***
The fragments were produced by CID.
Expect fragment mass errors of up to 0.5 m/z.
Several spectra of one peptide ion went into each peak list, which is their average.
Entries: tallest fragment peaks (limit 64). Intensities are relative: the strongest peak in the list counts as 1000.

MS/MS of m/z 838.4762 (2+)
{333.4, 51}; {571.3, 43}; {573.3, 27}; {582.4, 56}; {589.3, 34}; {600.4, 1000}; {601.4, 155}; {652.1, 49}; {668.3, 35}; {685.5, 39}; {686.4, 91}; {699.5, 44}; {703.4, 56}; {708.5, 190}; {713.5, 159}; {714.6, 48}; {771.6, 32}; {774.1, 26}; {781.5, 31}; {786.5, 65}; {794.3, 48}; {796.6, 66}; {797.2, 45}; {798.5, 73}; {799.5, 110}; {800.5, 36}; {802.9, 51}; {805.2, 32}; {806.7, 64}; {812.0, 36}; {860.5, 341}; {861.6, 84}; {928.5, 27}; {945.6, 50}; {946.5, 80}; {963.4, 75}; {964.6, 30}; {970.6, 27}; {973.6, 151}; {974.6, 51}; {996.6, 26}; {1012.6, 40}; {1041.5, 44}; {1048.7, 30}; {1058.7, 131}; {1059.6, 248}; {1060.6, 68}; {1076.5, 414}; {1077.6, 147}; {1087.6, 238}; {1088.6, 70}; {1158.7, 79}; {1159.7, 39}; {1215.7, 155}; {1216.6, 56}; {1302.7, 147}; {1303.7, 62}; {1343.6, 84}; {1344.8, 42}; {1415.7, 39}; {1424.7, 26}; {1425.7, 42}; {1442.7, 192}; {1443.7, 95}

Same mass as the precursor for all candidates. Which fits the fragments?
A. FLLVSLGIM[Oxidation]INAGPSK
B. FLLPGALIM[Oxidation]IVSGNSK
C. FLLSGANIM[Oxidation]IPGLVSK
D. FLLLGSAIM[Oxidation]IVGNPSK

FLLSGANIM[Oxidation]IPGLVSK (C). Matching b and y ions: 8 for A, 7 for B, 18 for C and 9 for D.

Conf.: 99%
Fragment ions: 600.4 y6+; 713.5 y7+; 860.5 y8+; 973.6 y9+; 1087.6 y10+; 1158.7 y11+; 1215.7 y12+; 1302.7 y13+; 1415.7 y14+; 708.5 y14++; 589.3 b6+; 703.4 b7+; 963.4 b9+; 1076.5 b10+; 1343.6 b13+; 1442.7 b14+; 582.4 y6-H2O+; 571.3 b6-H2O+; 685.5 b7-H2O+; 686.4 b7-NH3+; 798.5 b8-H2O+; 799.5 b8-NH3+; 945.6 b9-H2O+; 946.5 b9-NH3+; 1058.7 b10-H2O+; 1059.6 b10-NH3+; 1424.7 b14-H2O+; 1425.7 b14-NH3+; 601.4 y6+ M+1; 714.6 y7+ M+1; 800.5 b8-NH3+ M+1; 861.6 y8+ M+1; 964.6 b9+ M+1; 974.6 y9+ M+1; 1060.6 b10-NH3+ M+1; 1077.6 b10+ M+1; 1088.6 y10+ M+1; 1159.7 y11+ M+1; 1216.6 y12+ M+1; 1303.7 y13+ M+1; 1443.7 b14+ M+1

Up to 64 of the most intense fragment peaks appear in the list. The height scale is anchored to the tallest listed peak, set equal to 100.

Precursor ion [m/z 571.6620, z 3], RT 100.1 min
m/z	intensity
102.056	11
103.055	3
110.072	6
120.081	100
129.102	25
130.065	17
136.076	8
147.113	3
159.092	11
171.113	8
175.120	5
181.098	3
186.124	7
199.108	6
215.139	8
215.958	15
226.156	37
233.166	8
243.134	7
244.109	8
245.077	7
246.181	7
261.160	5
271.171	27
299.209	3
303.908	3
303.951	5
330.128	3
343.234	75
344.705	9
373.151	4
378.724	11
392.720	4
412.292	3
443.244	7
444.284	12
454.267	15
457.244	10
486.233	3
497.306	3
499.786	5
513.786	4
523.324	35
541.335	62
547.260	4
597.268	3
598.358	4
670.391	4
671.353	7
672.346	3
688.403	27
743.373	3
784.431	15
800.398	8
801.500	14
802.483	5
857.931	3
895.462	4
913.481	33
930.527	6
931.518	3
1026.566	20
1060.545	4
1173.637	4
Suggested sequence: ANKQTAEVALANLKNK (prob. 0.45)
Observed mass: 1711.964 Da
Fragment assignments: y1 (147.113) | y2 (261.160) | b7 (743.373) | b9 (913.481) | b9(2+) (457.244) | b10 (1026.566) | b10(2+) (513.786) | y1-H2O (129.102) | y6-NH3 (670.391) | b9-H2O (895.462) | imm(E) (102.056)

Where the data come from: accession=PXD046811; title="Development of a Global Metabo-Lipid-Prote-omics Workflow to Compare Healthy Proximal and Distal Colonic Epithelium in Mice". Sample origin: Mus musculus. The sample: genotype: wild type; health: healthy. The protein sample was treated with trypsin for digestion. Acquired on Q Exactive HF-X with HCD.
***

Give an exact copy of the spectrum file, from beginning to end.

The fragments were produced by CID.
Expect fragment mass errors of up to 0.5 m/z.
Several spectra of one peptide ion went into each peak list, which is their average.
Entries: tallest fragment peaks (limit 64). Intensities are relative: the strongest peak in the list counts as 1000.

MS/MS of m/z 838.4762 (2+)
{333.4, 51}; {571.3, 43}; {573.3, 27}; {582.4, 56}; {589.3, 34}; {600.4, 1000}; {601.4, 155}; {652.1, 49}; {668.3, 35}; {685.5, 39}; {686.4, 91}; {699.5, 44}; {703.4, 56}; {708.5, 190}; {713.5, 159}; {714.6, 48}; {771.6, 32}; {774.1, 26}; {781.5, 31}; {786.5, 65}; {794.3, 48}; {796.6, 66}; {797.2, 45}; {798.5, 73}; {799.5, 110}; {800.5, 36}; {802.9, 51}; {805.2, 32}; {806.7, 64}; {812.0, 36}; {860.5, 341}; {861.6, 84}; {928.5, 27}; {945.6, 50}; {946.5, 80}; {963.4, 75}; {964.6, 30}; {970.6, 27}; {973.6, 151}; {974.6, 51}; {996.6, 26}; {1012.6, 40}; {1041.5, 44}; {1048.7, 30}; {1058.7, 131}; {1059.6, 248}; {1060.6, 68}; {1076.5, 414}; {1077.6, 147}; {1087.6, 238}; {1088.6, 70}; {1158.7, 79}; {1159.7, 39}; {1215.7, 155}; {1216.6, 56}; {1302.7, 147}; {1303.7, 62}; {1343.6, 84}; {1344.8, 42}; {1415.7, 39}; {1424.7, 26}; {1425.7, 42}; {1442.7, 192}; {1443.7, 95}

Same mass as the precursor for all candidates. Which fits the fragments?
A. FLLVSLGIM[Oxidation]INAGPSK
B. FLLPGALIM[Oxidation]IVSGNSK
C. FLLSGANIM[Oxidation]IPGLVSK
D. FLLLGSAIM[Oxidation]IVGNPSK

FLLSGANIM[Oxidation]IPGLVSK (C). Matching b and y ions: 8 for A, 7 for B, 18 for C and 9 for D.

Conf.: 99%
Fragment ions: 600.4 y6+; 713.5 y7+; 860.5 y8+; 973.6 y9+; 1087.6 y10+; 1158.7 y11+; 1215.7 y12+; 1302.7 y13+; 1415.7 y14+; 708.5 y14++; 589.3 b6+; 703.4 b7+; 963.4 b9+; 1076.5 b10+; 1343.6 b13+; 1442.7 b14+; 582.4 y6-H2O+; 571.3 b6-H2O+; 685.5 b7-H2O+; 686.4 b7-NH3+; 798.5 b8-H2O+; 799.5 b8-NH3+; 945.6 b9-H2O+; 946.5 b9-NH3+; 1058.7 b10-H2O+; 1059.6 b10-NH3+; 1424.7 b14-H2O+; 1425.7 b14-NH3+; 601.4 y6+ M+1; 714.6 y7+ M+1; 800.5 b8-NH3+ M+1; 861.6 y8+ M+1; 964.6 b9+ M+1; 974.6 y9+ M+1; 1060.6 b10-NH3+ M+1; 1077.6 b10+ M+1; 1088.6 y10+ M+1; 1159.7 y11+ M+1; 1216.6 y12+ M+1; 1303.7 y13+ M+1; 1443.7 b14+ M+1

Up to 64 of the most intense fragment peaks appear in the list. The height scale is anchored to the tallest listed peak, set equal to 100.

Precursor ion [m/z 571.6620, z 3], RT 100.1 min
m/z	intensity
102.056	11
103.055	3
110.072	6
120.081	100
129.102	25
130.065	17
136.076	8
147.113	3
159.092	11
171.113	8
175.120	5
181.098	3
186.124	7
199.108	6
215.139	8
215.958	15
226.156	37
233.166	8
243.134	7
244.109	8
245.077	7
246.181	7
261.160	5
271.171	27
299.209	3
303.908	3
303.951	5
330.128	3
343.234	75
344.705	9
373.151	4
378.724	11
392.720	4
412.292	3
443.244	7
444.284	12
454.267	15
457.244	10
486.233	3
497.306	3
499.786	5
513.786	4
523.324	35
541.335	62
547.260	4
597.268	3
598.358	4
670.391	4
671.353	7
672.346	3
688.403	27
743.373	3
784.431	15
800.398	8
801.500	14
802.483	5
857.931	3
895.462	4
913.481	33
930.527	6
931.518	3
1026.566	20
1060.545	4
1173.637	4
Suggested sequence: ANKQTAEVALANLKNK (prob. 0.45)
Observed mass: 1711.964 Da
Fragment assignments: y1 (147.113) | y2 (261.160) | b7 (743.373) | b9 (913.481) | b9(2+) (457.244) | b10 (1026.566) | b10(2+) (513.786) | y1-H2O (129.102) | y6-NH3 (670.391) | b9-H2O (895.462) | imm(E) (102.056)

Where the data come from: accession=PXD046811; title="Development of a Global Metabo-Lipid-Prote-omics Workflow to Compare Healthy Proximal and Distal Colonic Epithelium in Mice". Sample origin: Mus musculus. The sample: genotype: wild type; health: healthy. The protein sample was treated with trypsin for digestion. Acquired on Q Exactive HF-X with HCD.